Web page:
BAGHDAD — Turkey announced Friday that its army units had withdrawn from northern Iraq after a week of shelling and ground battles with Kurdish rebels in Iraq's Qandil Mountains.
The Kurdistan Workers' Party — a separatist group that seeks an independent Kurdistan that would include part of southeast Turkey and that the United States considers a terrorist group — declared victory in the conflict. But the Iraqi central authorities stood the most to gain. The government had appeared powerless to halt the Turks, especially as the United States — the central military support for the Baghdad regime — was providing intelligence and political support to Turkey.
Although pressure on the central government was relieved on one issue, the government remained in a tug of war with the United States over a second: the continued U.S. custody of former officials from the late dictator Saddam Hussein's regime who've been sentenced to death for crimes against Kurds.
As Turkey withdrew its troops, the Iraqi Presidency Council announced that it had approved the execution of Ali Hassan al Majid, a cousin of Saddam's better known as "Chemical Ali," for ordering poison gas attacks that killed thousands of Kurds in the 1980s.
An Iraqi court sentenced Majid to death last June for his role in the Anfal campaign against Iraq's Kurds, whom Saddam accused of being in league with Iran during the Iran-Iraq war. But the U.S. military refused to surrender Majid and two other men sentenced to death in connection with Anfal to Iraqi authorities until the presidency council signed off on their executions.
On Friday the U.S. said it had received no formal request for Majid's handover.
"Our position remains that we will comply with a request to transfer custody once the (government of Iraq) has arrived at a consensus as to the legal process that must be followed with regard to these executions," said Johann Schmonsees, a spokesman for the U.S. Embassy. "We have not yet received a government of Iraq request in this regard, and will wait to do so before commenting further."
The council didn't approve the executions of two other former Saddam officials who were convicted with Majid: Sultan Hashim al Taie, a former general who willingly surrendered to U.S. forces, and Hussein Rashid Mohammed, a former Republican Guard commander.
The three death sentences have led to a confrontation between Shiite Muslim Prime Minister Nouri al Maliki and Sunni Muslim Vice President Tariq al Hashemi, and Maliki expressed dissatisfaction Friday with the Iraqi Presidency Council's decision to approve the punishment of only one of the men, as well as with the U.S. policy.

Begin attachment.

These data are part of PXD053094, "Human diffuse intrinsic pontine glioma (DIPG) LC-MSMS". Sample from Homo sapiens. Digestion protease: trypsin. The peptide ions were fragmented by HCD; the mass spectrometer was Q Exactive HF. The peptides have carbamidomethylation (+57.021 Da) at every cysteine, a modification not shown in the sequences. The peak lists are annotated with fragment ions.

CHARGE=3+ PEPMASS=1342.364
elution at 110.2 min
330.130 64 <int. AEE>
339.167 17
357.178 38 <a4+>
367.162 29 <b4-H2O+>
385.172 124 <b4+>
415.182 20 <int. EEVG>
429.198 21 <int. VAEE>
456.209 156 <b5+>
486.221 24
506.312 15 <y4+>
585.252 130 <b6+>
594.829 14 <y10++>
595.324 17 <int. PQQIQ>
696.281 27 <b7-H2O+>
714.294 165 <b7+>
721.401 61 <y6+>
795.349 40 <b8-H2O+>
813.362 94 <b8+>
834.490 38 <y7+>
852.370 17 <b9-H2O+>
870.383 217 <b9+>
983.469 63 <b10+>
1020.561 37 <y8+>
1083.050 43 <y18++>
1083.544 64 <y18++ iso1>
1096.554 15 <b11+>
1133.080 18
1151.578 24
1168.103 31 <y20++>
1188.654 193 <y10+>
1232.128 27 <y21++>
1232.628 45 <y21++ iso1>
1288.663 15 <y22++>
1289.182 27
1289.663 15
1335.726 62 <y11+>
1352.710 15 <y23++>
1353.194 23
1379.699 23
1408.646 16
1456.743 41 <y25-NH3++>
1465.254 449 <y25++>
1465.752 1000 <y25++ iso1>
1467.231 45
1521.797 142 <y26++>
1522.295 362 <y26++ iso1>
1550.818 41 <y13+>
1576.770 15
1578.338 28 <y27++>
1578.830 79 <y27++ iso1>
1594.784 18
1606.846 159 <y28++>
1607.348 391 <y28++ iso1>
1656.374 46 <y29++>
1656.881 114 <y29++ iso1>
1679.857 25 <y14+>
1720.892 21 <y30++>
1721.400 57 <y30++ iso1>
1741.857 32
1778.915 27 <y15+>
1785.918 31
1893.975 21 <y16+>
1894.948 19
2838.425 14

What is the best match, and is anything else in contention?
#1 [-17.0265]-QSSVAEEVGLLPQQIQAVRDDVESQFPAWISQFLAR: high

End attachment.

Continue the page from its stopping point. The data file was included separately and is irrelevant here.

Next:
Hashemi and the Sunni community have campaigned to save Taie from being hanged. Hashemi and the rest of the presidency council say that no execution can occur without their approval, while Maliki says that executions in war-crimes cases, ordered by Iraq's highest court, don't require the council's agreement.
Maliki has been seeking custody of the men for more than four months and will renew a request for them to be turned over to the Iraqi government, said an Iraqi official who's close to the prime minister, who spoke on condition of anonymity because he wasn't authorized to make a public statement.
Tariq Harb, an Iraqi lawyer and legal expert, said the decision to send one man to the gallows wouldn't stop the executions of the other two.
"Neither the president nor the prime minister can change, add or lessen the punishment," he said.
Turkey's announced withdrawal followed public demands by the United States that it end its incursion as quickly as possible. According to a Turkish state news agency, Turkish troops were back at their bases by Friday morning. They claimed to have killed as many as 240 Kurdistan Workers' Party fighters and lost 24 soldiers along with three village guards during the battle.
Turkish soldiers poured across the border to hit rebel bases in Iraq last week and eliminate their haven in the rugged Qandil Mountains. While the Iraqi government condemned the incursion, the U.S. did nothing to stop the border crossing.
Also on Friday, the archbishop of the Chaldean Catholic Church, Paulos Faraj Rahho, was kidnapped as he left his church in Mosul. The city has a large Christian community that the Sunni extremist group al Qaida in Iraq long has targeted.
Gunmen waited for Rahho outside the church. When the archbishop walked outside with three other men they sprayed the group with bullets, killing his compatriots, police said. The gunmen surrounded Rahho, took him and sped away in his car, police said.
(McClatchy special correspondent Yasseen Taha contributed to this article from Sulaimaniyah, Iraq.)